Buying organic is a great start, but growing it yourself opens doors to tremendous possibilities. Here’s why:
1. Avoid Pesticides – Conventional agriculture uses petroleum based chemicals to combat pests in the field, which not only damages the environment, but destroys important soil microbes that help plants grow. In your own garden, you can plant a diverse range of produce, instead of growing acres of one thing. This cuts down on pest attacks and can even attract beneficial insects to the garden to handle your pest problem for you. You can choose organic means of pest control, like soap sprays, hand-picking (the best pest control tool is your hands, after all) or other methods that don’t leave harmful residues on your food.
2. No-GMO Zone – GMOs (genetically modified organisms) or GE (genetically engineered) crops are everywhere you turn. 90% of soy and corn grown in the US is GE. As of this writing, GMO seed is not available to the home gardener, only commercial growers, though companies are trying to legalize GMO corn for home growers as we speak. Growing seeds that are heirloom or open pollinated ensures that those seeds are not genetically engineered, nor can they be patented by corporate seed companies. Buying seeds from companies who sign the Safe Seed Pledge goes further to make sure the seeds they sell have are not GE.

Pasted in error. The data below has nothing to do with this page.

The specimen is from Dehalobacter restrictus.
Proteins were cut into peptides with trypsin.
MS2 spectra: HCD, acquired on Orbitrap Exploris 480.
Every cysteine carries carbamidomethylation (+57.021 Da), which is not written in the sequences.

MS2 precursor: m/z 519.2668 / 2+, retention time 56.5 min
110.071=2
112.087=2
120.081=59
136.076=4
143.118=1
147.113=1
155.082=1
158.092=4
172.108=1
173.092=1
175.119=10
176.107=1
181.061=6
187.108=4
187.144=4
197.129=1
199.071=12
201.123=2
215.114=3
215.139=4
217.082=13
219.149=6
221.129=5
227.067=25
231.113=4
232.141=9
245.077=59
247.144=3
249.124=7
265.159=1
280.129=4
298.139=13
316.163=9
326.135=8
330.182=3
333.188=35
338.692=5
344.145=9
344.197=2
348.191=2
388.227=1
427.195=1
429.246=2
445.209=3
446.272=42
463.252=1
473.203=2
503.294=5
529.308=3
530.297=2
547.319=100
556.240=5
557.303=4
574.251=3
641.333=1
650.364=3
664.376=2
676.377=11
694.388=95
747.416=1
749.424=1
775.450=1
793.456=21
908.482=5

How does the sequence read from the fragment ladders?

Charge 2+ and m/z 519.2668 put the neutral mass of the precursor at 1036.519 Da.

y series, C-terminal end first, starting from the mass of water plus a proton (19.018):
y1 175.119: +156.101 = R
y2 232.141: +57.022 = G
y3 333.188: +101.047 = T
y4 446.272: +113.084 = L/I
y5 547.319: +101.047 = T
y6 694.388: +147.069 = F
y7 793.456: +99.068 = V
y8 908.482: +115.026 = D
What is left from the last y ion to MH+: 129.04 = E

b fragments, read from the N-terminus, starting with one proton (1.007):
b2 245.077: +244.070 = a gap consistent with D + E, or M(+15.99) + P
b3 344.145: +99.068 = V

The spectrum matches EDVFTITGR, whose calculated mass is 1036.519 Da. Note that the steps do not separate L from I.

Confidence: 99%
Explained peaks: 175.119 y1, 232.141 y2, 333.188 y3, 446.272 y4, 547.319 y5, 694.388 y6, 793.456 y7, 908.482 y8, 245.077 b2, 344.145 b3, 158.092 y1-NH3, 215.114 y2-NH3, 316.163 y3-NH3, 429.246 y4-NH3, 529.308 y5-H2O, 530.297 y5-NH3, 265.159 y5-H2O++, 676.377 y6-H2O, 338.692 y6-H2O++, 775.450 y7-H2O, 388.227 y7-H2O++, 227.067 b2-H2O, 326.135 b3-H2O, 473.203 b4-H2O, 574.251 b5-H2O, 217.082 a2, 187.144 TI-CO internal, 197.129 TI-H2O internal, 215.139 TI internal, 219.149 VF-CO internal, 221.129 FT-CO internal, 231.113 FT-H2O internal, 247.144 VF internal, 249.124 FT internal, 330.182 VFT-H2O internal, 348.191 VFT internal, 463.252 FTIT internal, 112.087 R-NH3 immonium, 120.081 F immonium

3. Get Outside – Kids and adults alike spend much of their free time glued to the TV or computer. Planting a garden gets everyone outside. Gardening provides exercise, and helps kids learn where their food comes from. Adults can learn a thing or two as well. Dive into the wonders of growing and harvesting potatoes. Watch beans climb their poles and flower into fruit. Learn about the evolution of sweet corn or the science behind composting. It’s fascinating stuff!
4. Lose the Lawn – Many states are being ravaged by drought, and yet we still throw water away every day by watering grass. Can you eat it? Not unless you’re a cow or goat. Vegetable gardens use water wisely to produce food for your family. Using drip irrigation and sustainable methods to capture water on site will put your water to a more valuable use, and you’ll reap the benefits at your dinner table.
5. Get Secure – Food security has become an issue for many who’ve lost their jobs, experienced rising prices, and especially for those living in “food deserts” where fresh produce is scarce. Planting a garden puts food at your finger tips. $1 worth of seeds can grow hundreds of dollars worth of tomatoes, lettuces, and other nutritious vegetables. Since most food travels 1,500 miles to get to consumers, growing your own food shortens the distance and saves gas and energy too.
Christy Wilhelmi is the author of Gardening for Geeks (April 2013, Adams Media), and the founder of Gardenerd.com.
Source: Living Green Magazine
OK, so there are the 5 reasons. Bet there’s 105 more. Share one here and let’s grow a long long list!